Our study indicates it is the hormone levels that babies are exposed to in the womb which can have an effect decades later. As our research continues, we will be able to look at a further range of factors that may be involved in the make-up of the disease.
How the weather affects injury rates
Taking the temperature outside A&E could give staff an accurate way to predict number of injuries and who will suffer them. Researchers at the University of Warwick found that even 5C falls or rises could make a difference to injury rates. The arrival of snow and ice led to an eight per cent rise, as the number of slips, trips and car accidents rose. However, the study found other increases linked to the heat of the summer, often viewed as a slightly calmer period in emergency departments.
Longlist for the Warwick Prize for Writing announced
The Warwick Prize for Writing, a unique prize launched in 2009, has announced a longlist which includes anthropologists and chemists challenging novelists and poets for the coveted prize of £50,000. The theme for the 2011 prize is ‘Colour’. The eleven longlisted titles comprise six non-fiction, three fiction and two poetry books. From ancient Rome and apartheid South Africa to the aftermath of civil war in Sierra Leone and the cultural history of London, the entries highlight the prize’s diversity and international scope. Nominees include a 1992 Nobel Prize for Literature winner (Derek Walcott), a Samuel Johnson Prize runner-up (Aminatta Forna) and a winner of the James Tait Black Memorial Prize (Iain Sinclair). Professor Nigel Thrift, Vice-Chancellor of the University of Warwick, said:
I’m delighted to see that the international appeal of this literary award has spanned three continents this year resulting in a diverse and intriguing selection of books. This creates a rather challenging but thoroughly enjoyable task and I’m very pleased to be part of the judging process.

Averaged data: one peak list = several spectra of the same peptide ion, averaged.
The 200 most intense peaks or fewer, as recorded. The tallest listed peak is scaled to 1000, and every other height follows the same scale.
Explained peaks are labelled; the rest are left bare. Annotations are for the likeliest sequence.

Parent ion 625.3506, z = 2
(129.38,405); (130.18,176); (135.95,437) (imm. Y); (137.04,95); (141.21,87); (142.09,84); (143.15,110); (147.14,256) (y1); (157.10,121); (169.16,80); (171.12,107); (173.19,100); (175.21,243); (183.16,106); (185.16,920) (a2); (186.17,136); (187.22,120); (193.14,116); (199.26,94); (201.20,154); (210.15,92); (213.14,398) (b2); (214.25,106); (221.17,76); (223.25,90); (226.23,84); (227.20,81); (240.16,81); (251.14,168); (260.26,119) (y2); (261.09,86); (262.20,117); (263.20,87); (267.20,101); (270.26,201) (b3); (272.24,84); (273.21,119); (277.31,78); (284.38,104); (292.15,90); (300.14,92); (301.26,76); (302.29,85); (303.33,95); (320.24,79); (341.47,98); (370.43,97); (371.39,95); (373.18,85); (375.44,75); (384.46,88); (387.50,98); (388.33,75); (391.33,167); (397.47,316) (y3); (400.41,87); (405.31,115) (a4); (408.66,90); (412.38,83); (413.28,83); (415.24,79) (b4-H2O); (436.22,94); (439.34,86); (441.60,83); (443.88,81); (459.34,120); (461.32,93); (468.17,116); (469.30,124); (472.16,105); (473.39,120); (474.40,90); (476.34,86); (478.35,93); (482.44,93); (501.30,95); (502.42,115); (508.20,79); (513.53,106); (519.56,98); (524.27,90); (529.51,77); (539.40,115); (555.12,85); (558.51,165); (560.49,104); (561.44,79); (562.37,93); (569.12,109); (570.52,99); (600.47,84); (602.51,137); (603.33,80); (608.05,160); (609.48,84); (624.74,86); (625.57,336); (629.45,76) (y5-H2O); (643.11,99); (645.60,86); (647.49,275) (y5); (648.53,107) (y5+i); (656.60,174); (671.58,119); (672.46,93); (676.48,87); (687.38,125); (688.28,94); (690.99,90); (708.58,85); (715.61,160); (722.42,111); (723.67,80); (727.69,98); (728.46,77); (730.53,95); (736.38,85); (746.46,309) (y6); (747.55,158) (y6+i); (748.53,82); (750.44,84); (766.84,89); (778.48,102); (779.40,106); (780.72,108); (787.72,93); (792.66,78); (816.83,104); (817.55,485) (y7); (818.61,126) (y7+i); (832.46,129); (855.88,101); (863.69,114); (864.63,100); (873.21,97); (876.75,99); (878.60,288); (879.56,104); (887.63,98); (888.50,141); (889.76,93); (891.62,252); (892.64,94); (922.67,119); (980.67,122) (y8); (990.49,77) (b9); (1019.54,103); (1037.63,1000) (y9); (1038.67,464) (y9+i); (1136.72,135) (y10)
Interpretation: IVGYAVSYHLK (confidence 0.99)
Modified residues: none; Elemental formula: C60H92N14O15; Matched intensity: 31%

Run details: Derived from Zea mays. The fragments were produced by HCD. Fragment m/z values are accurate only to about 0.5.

Professor Wyn Grant receives lifetime achievement award
The University of Warwick’s Professor Wyn Grant was awarded the Political Studies Association (PSA) Diamond Jubilee Lifetime Achievement Award on Tuesday night. The award is the most prestigious honour that the PSA can confer and is just reward for Professor Grant’s 40 years of outstanding scholarship and professional service. He is a researcher in numerous fields, with particular emphasis on interest groups, relations between governments and business, economic policy and globalisation. He is an acknowledged expert on the European Union’s Common Agricultural Policy, and in recent years has collaborated extensively with researchers in the field of biological science.
Warwick coach heads to Padel Tennis World Championship
The University of Warwick’s head tennis coach Matt Thomas is heading to Mexico to represent the United Kingdom at the Padel Tennis World Championships. The sport, which originated in South America, combines elements of tennis and squash usually in a doubles format. Matt Thomas explained:
Padel has grown rapidly around the world with 11 million people playing the game today. Many tennis and squash players play padel, as the game is a combination of both sports and the the squad currently consists of players that have played at a professional level and at Wimbledon. Padel is played by many professional tennis players around the world, including Andy Murray, as it develops tennis skills such as net play and feel and it is an enjoyable game.